To be clear, we never make food we think tastes bad. There are important internal controls. The most senior folks in the company meet weekly to discuss food. We taste, we talk about ideas, and we plan. But just because Chris, or Enzo, or Michael, or I loves the way something tastes isn’t enough. We set our ego aside and find out what you think.

If you have any comments, ideas, etc. the best way to share those with us is through our order takers. They collect all of the feedback they hear in a day and share it up. If you’re not near a location, or not the talking type, you can use Twitter, or comment here on the website.

If you would like to submit a recipe idea to Clover, use this form. We like recipes that come from real places and that have real stories tied to them. Our chickpea fritter was inspired by a falafel Ayr ate in Paris. Our breakfast sandwich was Jeremiah’s idea. Our cinnamon lemonade came from a customer who thought it might be a good idea. The Enzo Sandwich came from a salad Vincenzo’s family makes in Calabria, Italy.

 

Always changing menu and run outs

Since we don’t have freezers we work day-to-day with ingredients that have just come out of the ground, just been laid by a chicken, or just been picked. This fact defines our menu.

We have a small menu. Because we’re making everything from scratch we have to limit how much we do.

Our menu changes day-to-day. Because what is in season changes day to day, not every 3 months or 3 years.

We run out of items. We know this can mean we disappoint, but since we’re not working with shelf-stable or frozen foods we only have 2 choices: a lot of waste because we always have an oversupply or running out because we’re keeping the food fresh. We choose to run out.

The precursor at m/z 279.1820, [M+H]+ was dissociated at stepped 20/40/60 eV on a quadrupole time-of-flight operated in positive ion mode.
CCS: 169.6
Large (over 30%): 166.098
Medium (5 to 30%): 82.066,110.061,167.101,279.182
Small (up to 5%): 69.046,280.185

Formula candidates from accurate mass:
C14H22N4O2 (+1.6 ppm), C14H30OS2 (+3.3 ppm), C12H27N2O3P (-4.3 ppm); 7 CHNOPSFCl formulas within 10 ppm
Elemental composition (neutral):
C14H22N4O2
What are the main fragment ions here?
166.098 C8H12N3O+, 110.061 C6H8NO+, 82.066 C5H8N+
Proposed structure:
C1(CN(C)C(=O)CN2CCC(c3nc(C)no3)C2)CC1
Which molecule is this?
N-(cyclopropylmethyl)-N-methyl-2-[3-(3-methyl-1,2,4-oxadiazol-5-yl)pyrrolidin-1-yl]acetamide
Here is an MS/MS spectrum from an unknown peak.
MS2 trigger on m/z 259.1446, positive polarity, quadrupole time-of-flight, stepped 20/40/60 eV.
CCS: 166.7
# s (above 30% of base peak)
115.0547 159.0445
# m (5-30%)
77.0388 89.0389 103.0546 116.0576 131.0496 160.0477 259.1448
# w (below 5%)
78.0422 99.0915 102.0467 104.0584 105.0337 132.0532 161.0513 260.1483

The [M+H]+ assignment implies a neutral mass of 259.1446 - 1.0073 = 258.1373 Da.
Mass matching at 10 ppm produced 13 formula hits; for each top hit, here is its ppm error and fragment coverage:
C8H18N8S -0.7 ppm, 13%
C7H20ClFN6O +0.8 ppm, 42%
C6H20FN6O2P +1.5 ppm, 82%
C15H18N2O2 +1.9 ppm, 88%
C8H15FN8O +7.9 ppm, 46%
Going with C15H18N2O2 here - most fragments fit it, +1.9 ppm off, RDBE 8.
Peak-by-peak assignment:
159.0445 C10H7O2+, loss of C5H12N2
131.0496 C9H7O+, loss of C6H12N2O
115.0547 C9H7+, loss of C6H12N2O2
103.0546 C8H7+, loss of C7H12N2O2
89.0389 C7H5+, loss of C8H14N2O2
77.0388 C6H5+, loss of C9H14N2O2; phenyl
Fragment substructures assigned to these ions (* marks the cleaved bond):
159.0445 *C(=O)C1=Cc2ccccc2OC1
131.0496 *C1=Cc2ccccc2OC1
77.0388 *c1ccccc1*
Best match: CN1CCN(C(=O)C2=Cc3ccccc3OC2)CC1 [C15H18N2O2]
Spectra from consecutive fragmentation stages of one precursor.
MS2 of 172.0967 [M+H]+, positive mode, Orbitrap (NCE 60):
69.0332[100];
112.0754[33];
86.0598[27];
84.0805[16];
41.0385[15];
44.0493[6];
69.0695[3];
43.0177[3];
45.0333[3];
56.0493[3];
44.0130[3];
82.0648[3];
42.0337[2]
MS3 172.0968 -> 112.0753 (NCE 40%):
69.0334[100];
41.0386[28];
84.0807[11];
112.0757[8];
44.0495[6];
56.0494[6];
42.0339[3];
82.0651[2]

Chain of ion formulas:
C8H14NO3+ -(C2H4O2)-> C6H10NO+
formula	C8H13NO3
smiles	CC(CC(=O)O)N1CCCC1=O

So our menu is tiny, changes day-to-day, and we run out of stuff. That’s why we write it on a whiteboard, because it changes so often. It’s also why we can experiment so much with our food.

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Drinks

We’re developing a reputation for our drinks. You may have had our cinnamon lemonade, mulled cider, a blackberry switchel, maple soda, hibiscus iced tea, Barrington Coffee, or Pretty Things Jack D’Or beer. For most fast food beverages are an afterthought, a Coke or Pepsi fountain that earns high margins. We think of drinks a little differently.

Early on Rolando (who was our Chef) and I wanted to make drinks a part of our culinary conversation. So we started asking questions. Shouldn’t a great chef know as much about the coffee she’s serving as she does the sauce on the plate? Why should our sodas be made with who-knows-what? Why shouldn’t beverages be made daily? Why shouldn’t they change with the availability of ingredients? The most important question: how amazing can this drink taste?

So we started developing drink recipes right alongside our sandwich, salad, and soup recipes. We started visiting coffee roasters around the country, watching them roast, asking questions, and tasting and tasting and tasting. We started visiting New England breweries, and tasting and tasting.